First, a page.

In Celia Haig-Brown’s “Creating Spaces: Testimonio, impossible knowledge, and academe” (2003), she explores the embarrassment researchers encounter when they are faced with impossible knowledge, or things that they cannot know within their own frameworks. Testimonio is a way to let people tell their own stories without judgment or interruption. Context matters when determining what counts as truth, so opening spaces for other contexts requires a different kind of listening which goes beyond our own social and cultural imaginations. Testimonio allows the stories and theory of the oppressed to disrupt that of the university/colonizer. As a genre, it is an intentional life history, a witnessing, a life story as the story of a people, and an active making. Interlocutors may not be trustworthy, may not have examined the power structures they themselves are immersed in, and layers of interpretation can muddle the knowledge produced, but testimonio is still a knowledge produced from unknowing. In Haig-Brown’s own research, participants choose to write their own stories after transcripts of interviews lacked complexity. In this way, the testimonialista makes space for the researcher to hear her, rather than the researcher making space for the participants to speak.
Hawhee, Debra. Rhetoric in Tooth and Claw: Animals, Sensation, Language. Chicago: University of Chicago Press, 2017.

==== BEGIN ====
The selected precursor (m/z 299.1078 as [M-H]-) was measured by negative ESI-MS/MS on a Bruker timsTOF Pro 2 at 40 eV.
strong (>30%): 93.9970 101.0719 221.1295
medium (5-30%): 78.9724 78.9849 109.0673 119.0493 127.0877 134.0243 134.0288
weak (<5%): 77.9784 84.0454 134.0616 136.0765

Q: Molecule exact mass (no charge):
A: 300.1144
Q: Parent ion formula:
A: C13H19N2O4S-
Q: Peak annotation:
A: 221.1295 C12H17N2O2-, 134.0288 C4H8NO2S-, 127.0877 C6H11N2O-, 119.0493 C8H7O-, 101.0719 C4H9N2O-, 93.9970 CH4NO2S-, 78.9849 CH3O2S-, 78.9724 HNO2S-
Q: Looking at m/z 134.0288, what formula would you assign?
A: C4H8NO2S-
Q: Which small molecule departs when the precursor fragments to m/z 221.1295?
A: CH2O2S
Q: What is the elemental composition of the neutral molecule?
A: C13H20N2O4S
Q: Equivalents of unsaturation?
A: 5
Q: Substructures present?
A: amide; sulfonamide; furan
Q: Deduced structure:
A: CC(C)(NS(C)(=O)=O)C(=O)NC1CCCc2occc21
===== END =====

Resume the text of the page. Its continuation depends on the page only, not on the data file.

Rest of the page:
Still compiling notes!
Jones, Alison and Kuni Jenkins. “Indigenous Discourse and ‘The Material’: A Post-Interpretivist Argument.” International Review of Qualitative Research, vol. 1, no. 2, 2008, pp. 125-144.
In Alison Jones and Kuni Jenkins’s “Indigenous Discourse and ‘The Material’: A Post-Interpretivist Argument” (2008), the authors explore what happens when we foreground the materiality of events rather than interpretations of what happened. Using Butlerian materialization as a foundation for their analysis, Jones and Jenkins show how the site of a Maori and British meeting in New Zealand has three possible readings: the forensic (what was recorded by first-hand accounts), the materializing (what the Maori would have recounted), and the interpretivist (multiple readings at once). For a forensic reading, reality lies in the archive, usually of the colonizer. In an interpretivist reading, there is a general skepticism towards reality, with different interpretations having equal standing. A materialization reading sees different accounts as real and separate events. These are other realities, not interpretations and they are differentially materialized via geography and memorializing practices. The authors argue that there is power in being able to reject a recorded history and to propose other realities that have emerged from material accounts.
Minh-ha, Trinh T. “Interviews.” Framer Framed: Film Scripts and Interviews. New York: Routledge, 1992, pp. 111-265.